For the most part, cars are built to endure lots of exposure. Rain should be the least of your worries if you have a newer car, especially since a mild rain cleans off dust, debris, and flecks of mud and makes your car look cleaner. But rain does present a level of danger that changes depending on how much rain you encounter. Read on for advice on how to prepare your car for rain and stay safe during storms.
Should I Put Water-Repelling Products on my Windshield?
You don’t appreciate a windshield treated with water repelling coatings until you drive in the rain with one. Glass is usually smooth enough that water rolls or blows off while the car is moving, but often leave trails and hard water spots. Using a windshield washer fluid with water-repelling chemicals or spraying the windshield with a similar product makes water bead up and slide off quicker and cleaner than untreated glass. As your windshield ages, it will get tiny scratches that will make it less smooth and make visibility during rainy weather decrease. If it’s the difference between seeing clearly and tense, uncertain visibility in a rainstorm, spend a few more dollars and get your windshield treated.
Should I Keep an Umbrella in my Car?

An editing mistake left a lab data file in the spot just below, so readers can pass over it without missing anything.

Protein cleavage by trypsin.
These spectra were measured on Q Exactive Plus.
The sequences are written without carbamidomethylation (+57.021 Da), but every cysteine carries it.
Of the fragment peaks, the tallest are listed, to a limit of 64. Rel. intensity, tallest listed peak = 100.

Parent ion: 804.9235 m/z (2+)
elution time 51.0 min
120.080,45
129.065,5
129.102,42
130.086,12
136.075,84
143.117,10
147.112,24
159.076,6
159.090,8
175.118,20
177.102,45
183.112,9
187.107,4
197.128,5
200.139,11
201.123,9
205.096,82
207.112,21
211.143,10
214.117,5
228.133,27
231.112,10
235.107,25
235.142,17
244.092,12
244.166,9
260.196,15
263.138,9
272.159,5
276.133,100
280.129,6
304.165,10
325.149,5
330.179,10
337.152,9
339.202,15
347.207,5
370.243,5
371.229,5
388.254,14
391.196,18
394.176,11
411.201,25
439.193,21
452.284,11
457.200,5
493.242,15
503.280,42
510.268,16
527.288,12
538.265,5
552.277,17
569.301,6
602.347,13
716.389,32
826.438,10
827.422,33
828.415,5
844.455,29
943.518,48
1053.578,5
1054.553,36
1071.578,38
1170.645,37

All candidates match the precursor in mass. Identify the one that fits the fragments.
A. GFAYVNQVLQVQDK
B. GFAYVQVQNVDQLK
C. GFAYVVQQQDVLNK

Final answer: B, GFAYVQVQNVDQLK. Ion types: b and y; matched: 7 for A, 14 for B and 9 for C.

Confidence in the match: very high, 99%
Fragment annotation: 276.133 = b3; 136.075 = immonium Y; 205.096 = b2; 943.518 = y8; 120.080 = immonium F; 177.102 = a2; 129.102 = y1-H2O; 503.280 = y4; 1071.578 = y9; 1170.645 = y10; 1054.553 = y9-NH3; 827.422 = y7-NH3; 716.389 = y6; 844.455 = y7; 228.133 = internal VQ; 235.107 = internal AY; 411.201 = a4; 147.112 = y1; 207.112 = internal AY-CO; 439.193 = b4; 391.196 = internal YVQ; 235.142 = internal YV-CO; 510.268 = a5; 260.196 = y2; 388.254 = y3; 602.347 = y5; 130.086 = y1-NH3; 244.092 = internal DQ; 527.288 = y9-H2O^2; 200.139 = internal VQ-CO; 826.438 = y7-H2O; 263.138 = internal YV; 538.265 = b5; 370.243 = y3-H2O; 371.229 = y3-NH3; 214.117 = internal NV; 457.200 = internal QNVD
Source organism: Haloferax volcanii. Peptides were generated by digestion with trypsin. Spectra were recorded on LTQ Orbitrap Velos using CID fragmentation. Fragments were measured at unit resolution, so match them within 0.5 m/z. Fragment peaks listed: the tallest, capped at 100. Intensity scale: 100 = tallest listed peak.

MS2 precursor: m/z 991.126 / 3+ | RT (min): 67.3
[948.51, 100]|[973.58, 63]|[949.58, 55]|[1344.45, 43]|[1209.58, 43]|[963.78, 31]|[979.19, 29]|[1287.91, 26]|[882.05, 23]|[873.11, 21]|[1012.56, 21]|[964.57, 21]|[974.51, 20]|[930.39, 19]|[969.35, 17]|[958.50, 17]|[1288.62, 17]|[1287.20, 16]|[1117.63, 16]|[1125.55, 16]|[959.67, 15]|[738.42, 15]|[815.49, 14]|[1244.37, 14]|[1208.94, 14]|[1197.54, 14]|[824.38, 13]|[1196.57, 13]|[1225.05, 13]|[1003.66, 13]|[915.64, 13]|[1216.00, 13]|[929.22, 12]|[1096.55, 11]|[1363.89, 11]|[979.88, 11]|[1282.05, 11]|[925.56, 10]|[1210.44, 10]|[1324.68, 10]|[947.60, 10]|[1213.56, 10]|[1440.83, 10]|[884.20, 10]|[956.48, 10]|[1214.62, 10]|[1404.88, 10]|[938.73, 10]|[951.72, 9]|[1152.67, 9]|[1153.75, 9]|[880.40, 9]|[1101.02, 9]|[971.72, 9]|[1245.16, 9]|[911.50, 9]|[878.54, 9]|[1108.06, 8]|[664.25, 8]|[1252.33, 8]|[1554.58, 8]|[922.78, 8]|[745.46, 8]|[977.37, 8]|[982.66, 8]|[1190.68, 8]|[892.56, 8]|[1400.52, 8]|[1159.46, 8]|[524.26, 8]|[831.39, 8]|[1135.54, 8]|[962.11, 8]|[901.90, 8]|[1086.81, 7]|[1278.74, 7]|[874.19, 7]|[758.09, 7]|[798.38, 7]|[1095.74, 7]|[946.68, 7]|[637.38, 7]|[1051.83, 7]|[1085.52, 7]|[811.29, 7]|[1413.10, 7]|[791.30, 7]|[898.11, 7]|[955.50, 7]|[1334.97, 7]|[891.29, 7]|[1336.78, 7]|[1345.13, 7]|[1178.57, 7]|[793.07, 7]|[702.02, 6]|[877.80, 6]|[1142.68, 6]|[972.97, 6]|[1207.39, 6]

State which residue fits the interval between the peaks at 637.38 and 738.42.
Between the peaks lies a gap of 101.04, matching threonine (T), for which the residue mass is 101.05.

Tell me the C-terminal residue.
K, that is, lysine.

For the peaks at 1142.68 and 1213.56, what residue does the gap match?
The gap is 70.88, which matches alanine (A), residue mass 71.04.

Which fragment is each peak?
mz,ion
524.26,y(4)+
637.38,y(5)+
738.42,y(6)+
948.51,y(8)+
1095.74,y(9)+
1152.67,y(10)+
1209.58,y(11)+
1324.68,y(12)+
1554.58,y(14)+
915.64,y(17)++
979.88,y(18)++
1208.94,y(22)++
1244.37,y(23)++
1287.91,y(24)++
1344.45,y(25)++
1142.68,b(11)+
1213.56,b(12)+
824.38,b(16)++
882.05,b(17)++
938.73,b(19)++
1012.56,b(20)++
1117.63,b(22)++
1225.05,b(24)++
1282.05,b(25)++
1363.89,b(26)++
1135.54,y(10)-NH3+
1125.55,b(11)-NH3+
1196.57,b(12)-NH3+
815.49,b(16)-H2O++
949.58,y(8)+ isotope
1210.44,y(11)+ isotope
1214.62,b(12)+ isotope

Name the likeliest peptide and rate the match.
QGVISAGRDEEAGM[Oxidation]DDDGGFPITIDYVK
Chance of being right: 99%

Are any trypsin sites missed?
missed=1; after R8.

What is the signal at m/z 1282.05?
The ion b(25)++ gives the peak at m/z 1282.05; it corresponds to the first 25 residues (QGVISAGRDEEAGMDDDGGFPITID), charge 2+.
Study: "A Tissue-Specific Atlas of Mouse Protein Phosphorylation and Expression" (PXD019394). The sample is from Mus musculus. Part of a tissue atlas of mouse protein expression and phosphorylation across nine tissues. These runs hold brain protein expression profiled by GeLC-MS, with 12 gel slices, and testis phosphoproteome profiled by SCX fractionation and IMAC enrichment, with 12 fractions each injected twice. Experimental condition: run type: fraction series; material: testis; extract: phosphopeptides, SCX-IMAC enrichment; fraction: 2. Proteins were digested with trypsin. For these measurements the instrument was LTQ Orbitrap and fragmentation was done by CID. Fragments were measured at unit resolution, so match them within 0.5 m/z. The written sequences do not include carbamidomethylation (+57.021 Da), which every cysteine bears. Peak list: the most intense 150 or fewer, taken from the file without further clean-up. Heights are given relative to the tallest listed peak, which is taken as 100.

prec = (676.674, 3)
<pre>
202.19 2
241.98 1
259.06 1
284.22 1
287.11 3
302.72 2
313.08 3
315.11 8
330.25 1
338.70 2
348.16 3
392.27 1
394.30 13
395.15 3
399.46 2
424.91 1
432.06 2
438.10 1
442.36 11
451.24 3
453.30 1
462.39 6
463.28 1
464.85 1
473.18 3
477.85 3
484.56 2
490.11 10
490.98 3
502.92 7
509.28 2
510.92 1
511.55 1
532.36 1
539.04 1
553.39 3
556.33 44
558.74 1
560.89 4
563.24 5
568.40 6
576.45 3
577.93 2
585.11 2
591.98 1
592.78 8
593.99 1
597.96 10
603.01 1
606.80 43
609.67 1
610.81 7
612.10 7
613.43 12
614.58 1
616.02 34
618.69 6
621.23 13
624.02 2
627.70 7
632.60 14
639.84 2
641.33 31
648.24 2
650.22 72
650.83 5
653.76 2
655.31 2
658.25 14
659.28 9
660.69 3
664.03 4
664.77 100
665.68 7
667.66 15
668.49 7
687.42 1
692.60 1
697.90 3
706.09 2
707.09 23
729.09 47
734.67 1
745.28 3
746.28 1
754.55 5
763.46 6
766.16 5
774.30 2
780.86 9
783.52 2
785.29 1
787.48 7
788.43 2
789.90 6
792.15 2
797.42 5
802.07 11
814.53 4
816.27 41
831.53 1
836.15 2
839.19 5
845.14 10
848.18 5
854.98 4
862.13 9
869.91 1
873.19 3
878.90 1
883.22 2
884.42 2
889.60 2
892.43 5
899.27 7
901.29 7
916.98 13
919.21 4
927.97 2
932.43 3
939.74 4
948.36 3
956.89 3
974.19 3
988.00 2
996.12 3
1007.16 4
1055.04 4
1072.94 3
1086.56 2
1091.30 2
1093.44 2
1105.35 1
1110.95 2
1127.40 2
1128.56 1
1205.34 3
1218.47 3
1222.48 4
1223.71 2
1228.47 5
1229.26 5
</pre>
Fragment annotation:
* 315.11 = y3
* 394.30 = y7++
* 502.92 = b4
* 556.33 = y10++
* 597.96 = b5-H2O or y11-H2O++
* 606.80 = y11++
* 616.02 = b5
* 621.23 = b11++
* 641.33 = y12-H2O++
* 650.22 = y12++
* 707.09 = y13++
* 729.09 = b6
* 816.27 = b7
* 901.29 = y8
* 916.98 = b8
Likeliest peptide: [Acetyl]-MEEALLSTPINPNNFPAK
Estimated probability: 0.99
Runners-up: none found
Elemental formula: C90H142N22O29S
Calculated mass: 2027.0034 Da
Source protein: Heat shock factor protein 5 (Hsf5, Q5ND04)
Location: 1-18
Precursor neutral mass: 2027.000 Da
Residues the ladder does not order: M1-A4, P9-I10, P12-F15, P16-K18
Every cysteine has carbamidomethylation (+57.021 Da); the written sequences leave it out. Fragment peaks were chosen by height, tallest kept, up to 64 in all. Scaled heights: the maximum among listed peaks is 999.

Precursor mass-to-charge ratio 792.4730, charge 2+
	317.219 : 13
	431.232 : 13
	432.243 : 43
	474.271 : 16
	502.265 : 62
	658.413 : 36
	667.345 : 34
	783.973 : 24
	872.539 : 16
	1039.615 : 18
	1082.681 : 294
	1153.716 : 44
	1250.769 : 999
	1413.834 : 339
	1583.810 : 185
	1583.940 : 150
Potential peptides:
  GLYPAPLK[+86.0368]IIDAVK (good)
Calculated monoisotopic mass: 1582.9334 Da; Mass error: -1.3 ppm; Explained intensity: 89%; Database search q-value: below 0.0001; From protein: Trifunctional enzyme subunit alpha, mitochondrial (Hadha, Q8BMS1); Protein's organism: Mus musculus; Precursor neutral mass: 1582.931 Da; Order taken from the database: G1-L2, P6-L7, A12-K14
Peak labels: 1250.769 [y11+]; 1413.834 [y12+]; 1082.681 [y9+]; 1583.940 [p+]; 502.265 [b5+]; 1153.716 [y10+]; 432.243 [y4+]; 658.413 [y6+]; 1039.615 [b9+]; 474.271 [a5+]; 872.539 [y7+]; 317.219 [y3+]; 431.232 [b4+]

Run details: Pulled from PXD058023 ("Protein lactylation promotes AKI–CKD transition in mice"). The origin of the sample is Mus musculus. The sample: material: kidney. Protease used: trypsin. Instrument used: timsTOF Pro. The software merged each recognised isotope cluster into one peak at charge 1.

If you can, keep an umbrella with you. There are plenty of inexpensive, telescoping umbrellas that can help you stay dry on your way in and out of the car. Compact umbrellas like this should stay in your car from late winter to late fall. A good place to keep them would be the front door bottle holders or storage compartments if you have them.
Should I Change My Tires Before a Rainy Season?
Any amount of water on any road can present a hazard. You can’t always avoid those hazards, but you can take higher elevation routes, and reduce your speed to make things safer if you get caught in a storm, but how do you prepare for one? Don’t risk going into the rainy season with bald or low-traction tires. It’s cheaper to get a new set of tires than to replace your car if you get into an accident caused by hydroplaning.